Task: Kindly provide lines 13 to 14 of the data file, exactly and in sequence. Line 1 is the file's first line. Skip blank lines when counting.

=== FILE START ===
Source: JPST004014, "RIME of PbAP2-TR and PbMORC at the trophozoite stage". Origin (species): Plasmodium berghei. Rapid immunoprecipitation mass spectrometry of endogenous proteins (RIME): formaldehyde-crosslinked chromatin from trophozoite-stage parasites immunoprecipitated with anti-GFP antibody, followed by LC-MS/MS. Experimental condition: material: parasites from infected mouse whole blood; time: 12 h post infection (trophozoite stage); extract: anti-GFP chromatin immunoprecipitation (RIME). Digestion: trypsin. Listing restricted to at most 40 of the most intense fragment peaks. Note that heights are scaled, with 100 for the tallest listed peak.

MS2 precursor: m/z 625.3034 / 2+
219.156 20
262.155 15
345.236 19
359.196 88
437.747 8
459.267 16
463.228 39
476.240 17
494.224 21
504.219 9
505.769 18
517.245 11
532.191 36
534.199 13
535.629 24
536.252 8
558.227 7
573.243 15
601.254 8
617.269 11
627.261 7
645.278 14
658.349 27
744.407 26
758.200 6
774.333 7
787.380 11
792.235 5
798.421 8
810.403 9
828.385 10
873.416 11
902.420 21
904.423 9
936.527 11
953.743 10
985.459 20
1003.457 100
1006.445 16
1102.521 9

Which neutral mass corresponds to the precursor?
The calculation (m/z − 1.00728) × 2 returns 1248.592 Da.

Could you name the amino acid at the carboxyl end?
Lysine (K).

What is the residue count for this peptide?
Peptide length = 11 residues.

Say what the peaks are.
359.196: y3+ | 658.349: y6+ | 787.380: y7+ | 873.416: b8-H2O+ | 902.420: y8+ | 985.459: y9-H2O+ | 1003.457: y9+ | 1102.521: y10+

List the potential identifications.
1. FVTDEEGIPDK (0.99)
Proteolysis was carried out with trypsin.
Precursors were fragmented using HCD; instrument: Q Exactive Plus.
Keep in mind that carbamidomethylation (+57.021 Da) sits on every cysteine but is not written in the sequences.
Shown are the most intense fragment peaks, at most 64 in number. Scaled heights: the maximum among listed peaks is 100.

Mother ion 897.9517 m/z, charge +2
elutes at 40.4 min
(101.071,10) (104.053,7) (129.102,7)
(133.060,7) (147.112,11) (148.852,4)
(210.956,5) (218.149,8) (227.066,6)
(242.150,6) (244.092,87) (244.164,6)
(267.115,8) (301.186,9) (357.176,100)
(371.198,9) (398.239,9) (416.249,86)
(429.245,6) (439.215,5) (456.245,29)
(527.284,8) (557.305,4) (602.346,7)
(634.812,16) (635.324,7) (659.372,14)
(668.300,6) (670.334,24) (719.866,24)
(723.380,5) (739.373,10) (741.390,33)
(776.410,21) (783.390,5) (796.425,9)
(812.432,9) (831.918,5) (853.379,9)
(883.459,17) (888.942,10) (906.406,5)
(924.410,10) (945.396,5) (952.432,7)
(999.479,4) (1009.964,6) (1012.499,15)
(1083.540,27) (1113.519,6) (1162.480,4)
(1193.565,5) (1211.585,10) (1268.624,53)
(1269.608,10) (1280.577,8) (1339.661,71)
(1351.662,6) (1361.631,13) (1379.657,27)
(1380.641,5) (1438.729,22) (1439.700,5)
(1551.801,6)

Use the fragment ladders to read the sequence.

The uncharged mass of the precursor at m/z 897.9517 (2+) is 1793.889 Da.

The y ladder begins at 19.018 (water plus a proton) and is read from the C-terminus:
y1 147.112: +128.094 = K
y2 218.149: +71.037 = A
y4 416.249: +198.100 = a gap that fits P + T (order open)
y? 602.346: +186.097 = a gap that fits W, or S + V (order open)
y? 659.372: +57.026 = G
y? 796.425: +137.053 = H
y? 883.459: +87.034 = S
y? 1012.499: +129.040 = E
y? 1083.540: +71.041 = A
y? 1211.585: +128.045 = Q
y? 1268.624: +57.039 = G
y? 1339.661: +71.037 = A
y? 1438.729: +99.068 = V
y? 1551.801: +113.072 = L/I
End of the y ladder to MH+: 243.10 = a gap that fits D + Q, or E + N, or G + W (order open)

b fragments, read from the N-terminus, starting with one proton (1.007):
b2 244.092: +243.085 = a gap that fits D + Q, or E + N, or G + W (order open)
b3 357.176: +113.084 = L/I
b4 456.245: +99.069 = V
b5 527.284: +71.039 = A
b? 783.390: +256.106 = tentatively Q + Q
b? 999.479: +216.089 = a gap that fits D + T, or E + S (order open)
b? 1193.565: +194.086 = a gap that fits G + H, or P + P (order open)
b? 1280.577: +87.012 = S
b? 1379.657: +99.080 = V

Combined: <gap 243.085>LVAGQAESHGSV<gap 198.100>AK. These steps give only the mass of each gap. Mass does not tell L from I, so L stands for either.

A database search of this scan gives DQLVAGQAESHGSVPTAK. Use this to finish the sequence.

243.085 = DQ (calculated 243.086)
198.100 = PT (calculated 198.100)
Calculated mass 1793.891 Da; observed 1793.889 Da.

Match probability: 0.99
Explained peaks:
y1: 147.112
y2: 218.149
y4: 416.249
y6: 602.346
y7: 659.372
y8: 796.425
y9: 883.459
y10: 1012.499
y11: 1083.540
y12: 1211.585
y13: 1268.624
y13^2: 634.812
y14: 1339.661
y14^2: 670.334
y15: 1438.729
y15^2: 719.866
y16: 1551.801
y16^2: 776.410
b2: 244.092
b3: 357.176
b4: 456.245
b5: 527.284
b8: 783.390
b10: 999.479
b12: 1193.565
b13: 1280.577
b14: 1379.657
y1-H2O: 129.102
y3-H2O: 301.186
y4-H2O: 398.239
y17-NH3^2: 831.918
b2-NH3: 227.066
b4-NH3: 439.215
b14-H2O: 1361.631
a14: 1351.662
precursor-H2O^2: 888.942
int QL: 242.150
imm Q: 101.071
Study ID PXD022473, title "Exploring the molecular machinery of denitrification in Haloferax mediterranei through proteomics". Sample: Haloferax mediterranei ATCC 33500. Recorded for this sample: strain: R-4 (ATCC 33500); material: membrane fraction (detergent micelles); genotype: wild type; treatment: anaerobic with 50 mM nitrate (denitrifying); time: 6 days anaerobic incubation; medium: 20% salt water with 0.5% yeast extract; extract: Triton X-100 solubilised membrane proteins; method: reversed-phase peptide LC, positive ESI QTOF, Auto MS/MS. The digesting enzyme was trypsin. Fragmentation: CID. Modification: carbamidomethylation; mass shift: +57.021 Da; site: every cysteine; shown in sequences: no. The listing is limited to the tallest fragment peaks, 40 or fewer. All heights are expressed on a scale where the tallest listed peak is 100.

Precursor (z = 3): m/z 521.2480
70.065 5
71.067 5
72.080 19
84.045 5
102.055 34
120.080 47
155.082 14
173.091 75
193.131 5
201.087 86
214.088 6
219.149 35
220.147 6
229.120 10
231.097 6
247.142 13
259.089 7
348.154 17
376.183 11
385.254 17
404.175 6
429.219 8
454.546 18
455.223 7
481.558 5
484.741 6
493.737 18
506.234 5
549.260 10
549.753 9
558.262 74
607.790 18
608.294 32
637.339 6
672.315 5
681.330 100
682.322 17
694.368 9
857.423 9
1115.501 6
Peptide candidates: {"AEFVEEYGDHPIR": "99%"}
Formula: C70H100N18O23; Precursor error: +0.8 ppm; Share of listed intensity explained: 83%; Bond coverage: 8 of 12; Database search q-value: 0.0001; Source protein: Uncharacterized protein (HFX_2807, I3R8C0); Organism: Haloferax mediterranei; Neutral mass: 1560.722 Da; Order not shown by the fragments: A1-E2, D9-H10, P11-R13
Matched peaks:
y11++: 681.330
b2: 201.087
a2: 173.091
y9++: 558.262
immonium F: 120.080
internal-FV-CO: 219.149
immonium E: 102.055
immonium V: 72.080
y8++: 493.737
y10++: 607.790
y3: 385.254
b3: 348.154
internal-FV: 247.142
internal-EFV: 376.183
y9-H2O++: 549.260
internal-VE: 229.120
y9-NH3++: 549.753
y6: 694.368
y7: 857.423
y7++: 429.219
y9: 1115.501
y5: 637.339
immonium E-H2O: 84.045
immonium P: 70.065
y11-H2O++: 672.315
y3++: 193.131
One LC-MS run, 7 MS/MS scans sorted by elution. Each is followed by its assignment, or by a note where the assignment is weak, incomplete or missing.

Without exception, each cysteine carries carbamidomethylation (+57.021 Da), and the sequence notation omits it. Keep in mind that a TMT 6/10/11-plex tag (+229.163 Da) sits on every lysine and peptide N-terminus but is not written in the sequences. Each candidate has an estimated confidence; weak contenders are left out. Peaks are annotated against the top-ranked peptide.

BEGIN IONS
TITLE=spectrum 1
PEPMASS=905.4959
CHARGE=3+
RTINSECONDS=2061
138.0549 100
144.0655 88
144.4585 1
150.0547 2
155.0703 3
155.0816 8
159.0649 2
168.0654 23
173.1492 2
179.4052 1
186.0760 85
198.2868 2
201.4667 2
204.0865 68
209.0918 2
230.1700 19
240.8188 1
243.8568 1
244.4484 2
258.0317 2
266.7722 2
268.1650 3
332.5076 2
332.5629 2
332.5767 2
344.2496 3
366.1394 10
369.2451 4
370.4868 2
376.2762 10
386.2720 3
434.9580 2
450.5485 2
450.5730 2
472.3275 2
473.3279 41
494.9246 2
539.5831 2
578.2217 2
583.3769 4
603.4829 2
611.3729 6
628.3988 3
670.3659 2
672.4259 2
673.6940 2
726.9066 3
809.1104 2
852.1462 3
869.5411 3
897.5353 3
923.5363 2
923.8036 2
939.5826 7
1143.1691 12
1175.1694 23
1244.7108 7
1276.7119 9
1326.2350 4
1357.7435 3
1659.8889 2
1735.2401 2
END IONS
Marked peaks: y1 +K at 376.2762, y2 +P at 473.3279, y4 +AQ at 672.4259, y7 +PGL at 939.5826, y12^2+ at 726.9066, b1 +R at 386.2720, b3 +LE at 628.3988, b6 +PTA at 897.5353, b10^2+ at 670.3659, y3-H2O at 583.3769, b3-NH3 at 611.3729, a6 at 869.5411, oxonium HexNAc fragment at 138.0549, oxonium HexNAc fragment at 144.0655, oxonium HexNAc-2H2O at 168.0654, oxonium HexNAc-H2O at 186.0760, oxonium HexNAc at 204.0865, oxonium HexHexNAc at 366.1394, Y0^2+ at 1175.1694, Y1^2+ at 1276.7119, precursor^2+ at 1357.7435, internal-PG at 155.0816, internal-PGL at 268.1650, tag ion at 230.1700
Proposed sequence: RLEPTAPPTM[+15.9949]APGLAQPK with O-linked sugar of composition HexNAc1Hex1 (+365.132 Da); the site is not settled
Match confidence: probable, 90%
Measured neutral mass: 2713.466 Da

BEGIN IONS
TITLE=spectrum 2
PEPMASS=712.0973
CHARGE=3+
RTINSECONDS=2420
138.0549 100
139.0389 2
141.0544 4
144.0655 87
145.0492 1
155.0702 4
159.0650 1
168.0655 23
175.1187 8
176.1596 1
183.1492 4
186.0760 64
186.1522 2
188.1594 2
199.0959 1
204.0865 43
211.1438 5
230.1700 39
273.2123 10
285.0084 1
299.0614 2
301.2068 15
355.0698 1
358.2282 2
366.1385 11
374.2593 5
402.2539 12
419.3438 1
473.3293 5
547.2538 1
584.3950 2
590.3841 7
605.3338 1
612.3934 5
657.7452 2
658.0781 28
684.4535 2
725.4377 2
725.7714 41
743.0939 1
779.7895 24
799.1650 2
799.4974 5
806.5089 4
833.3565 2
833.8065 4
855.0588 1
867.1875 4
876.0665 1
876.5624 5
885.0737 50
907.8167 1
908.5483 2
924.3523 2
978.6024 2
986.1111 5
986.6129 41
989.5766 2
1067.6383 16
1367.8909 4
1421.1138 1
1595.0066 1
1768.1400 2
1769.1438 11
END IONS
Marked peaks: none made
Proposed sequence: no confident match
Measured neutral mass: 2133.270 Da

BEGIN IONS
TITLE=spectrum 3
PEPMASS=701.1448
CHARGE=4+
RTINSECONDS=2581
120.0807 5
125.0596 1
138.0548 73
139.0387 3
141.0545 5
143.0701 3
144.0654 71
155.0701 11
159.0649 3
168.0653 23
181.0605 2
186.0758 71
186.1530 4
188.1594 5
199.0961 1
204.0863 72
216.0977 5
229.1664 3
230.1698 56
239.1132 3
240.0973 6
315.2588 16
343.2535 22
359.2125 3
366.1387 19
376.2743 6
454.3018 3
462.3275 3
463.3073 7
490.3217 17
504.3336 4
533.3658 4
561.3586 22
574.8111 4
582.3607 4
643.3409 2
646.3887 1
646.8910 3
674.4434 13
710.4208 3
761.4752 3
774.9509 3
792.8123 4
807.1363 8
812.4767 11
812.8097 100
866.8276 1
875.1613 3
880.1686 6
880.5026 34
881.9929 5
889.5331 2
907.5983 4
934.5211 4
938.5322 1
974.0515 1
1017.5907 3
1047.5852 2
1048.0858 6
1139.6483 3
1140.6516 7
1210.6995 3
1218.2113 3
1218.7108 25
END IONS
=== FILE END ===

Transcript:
505.769 18
517.245 11